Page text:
Shubman Gill made a big first impression on his Test debut in Australia in 2020-21. The home bowlers didn’t know what to expect from the little known youngster, but what struck everyone was the time he had to play the hot pace of Pat Cummins and Mitchell Starc. When his second innings 91 set up India’s heroic chase on the last day at the Gabba, Australia knew he can hurt them.
With every innings, the 23-year-old is getting better. On Saturday at the Narendra Modi Stadium, the opener provided fresh proof of his potential by notching up his first Test hundred at home — second overall — to lead India’s strong reply against Australia’s 480 on Day 3 of the final Test. Powered by his 128, India reached 289/3 at stumps, trailing by 191 runs.
On that Australia tour, Gill was brought in as India desperately sought to bounce back after the first Test loss in Adelaide, where they were dismissed for 36. In this series, he had to wait till the third Test at Indore amid the clamour for Gill to replace the struggling KL Rahul. And he has delivered again.
On Saturday, he had three seasoned pros for company as he made his best Test score. The opening partnership with Rohit Sharma was worth 74 while he and Cheteshwar Pujara combined to face 248 balls in a 113-run second wicket stand, during which he brought up only the second century for India in this series. He then raised 58 runs for the third wicket with idol Virat Kohli.
The other highlight for India was Kohli’s fine 59*. He overcame a nervy start to reach his first Test half-century in 14 months. He had added 44 runs with Ravindra Jadeja at stumps. The hosts will need Kohli to capitalise on his start. The pitch still looks good for batting, though there is a lot of time left in the game.
TACKLING THE TOUGH PHASE
Gill has showed he is the best young batting talent to emerge from India in recent times with his knocks across formats.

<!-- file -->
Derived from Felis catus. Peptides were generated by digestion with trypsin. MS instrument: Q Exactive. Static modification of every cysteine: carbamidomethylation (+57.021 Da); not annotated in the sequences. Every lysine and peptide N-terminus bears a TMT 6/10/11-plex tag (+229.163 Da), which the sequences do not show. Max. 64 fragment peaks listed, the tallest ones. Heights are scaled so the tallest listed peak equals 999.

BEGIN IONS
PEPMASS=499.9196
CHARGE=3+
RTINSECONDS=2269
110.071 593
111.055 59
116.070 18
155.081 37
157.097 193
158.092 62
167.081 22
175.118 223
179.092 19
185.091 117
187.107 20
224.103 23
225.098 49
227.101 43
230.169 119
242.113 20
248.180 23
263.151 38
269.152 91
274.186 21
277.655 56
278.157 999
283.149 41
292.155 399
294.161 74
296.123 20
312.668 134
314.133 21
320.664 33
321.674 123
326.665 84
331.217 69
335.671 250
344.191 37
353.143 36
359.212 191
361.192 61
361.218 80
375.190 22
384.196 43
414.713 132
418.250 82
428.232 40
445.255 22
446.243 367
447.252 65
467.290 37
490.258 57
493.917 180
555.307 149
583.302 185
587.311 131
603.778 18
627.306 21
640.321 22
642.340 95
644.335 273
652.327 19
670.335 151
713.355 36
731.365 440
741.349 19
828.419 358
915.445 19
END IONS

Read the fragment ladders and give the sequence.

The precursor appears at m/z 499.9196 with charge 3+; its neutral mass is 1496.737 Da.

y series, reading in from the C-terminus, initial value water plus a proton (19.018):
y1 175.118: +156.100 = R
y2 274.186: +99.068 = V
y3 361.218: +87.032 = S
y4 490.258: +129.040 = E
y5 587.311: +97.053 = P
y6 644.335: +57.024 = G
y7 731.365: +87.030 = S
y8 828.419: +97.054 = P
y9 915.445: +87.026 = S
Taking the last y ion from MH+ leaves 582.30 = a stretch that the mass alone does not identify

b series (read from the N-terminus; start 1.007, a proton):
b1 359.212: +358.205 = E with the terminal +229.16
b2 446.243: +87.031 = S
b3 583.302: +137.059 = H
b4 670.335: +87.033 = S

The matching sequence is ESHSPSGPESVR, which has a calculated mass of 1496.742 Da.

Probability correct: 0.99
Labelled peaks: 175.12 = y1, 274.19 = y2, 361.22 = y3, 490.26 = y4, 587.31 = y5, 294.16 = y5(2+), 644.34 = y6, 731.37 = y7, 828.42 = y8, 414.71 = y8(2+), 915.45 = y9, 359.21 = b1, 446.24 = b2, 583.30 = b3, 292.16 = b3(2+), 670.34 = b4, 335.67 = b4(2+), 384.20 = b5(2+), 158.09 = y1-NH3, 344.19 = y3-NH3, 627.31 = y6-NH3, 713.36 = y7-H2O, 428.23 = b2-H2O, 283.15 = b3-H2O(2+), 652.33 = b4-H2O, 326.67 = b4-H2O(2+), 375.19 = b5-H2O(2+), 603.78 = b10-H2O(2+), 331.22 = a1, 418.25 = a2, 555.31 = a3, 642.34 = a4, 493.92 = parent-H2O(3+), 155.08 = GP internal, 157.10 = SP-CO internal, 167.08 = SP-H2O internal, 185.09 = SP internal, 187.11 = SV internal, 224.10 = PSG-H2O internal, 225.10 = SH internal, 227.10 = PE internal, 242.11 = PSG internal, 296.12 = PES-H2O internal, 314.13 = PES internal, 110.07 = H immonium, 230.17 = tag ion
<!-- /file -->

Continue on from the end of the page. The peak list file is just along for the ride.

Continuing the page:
A world class Australia bowling attack tested him with skill and tactics. Oozing class, Gill smashed 12 fours and a six, though it was not a cakewalk. At the start of the day, he was tested by Nathan Lyon. The seasoned off-spinner looked to target the inside edge, for a bat-and-pad dismissal. There were a few tentative prods, but Gill adjusted and negotiated the spell.
Then post lunch, stand-in skipper Steve Smith packed the leg-side and got Cameron Green to bowl stump-to-stump. Wicket-keeper Alex Carey stood up to keep Gill inside the crease. The runs dried up. After taking a boundary off Green in the 39th over to move into the 70s, Gill had to wait for 16 overs for the next four.
The 10 runs from 70 to 80 took a long time. The young batter though showed a fine understanding of the situation and soaked in the pressure. But he pounced on the right deliveries. He broke the shackles in the 57th over with back-to-back fours with two beautiful shots, a punch through cover point followed by a sublime cover drive. He then struck Lyon over his head for four to move to 96 before sweeping Todd Murphy over short third-man to complete his hundred.
“You have to remind yourself constantly that things are going well because there was a phase where we didn’t hit a boundary for the longest time. At that time, you had to tell yourself it’s okay if you are not getting runs. If you stick to your processes then there will be an over where you will get 2-3 boundaries. It is not to lose patience; you can get out but you might also be able to get boundaries,” Gill said after play.
There was a phase when Gill was unable to carry on after getting set. But he is proving a quick learner. After scoring his first international hundred in December, against Bangladesh (110) in a Test, he is on a century spree. Saturday’s ton was his sixth in international cricket in four months (2 in Tests, 3 in ODIs, 1 in T20Is).
Gill said things fell into place after he realised he was getting over defensive when he got set. He then decided he won’t take undue pressure. “There was phase when I was scoring 40s and getting out. In the one-off fifth Test in England (in 2022), I scored 20-odd (17 & 4). I got a feeling that as soon as I was getting set, I was getting over defensive. I was thinking now that I have got set, I will have to bat for as long as possible. I was putting myself under too much pressure and that is not my game,” he said.
“Once I get set, I get into a sort of rhythm and that’s my game. So, I had to tell myself if I get dismissed while playing my natural game it’s fine. The period during which I got out after getting set, most dismissals were while trying to defend,” he said. “So, I needed to keep it a bit free-flowing. It was more about mental make-up, and I focused on that primarily.”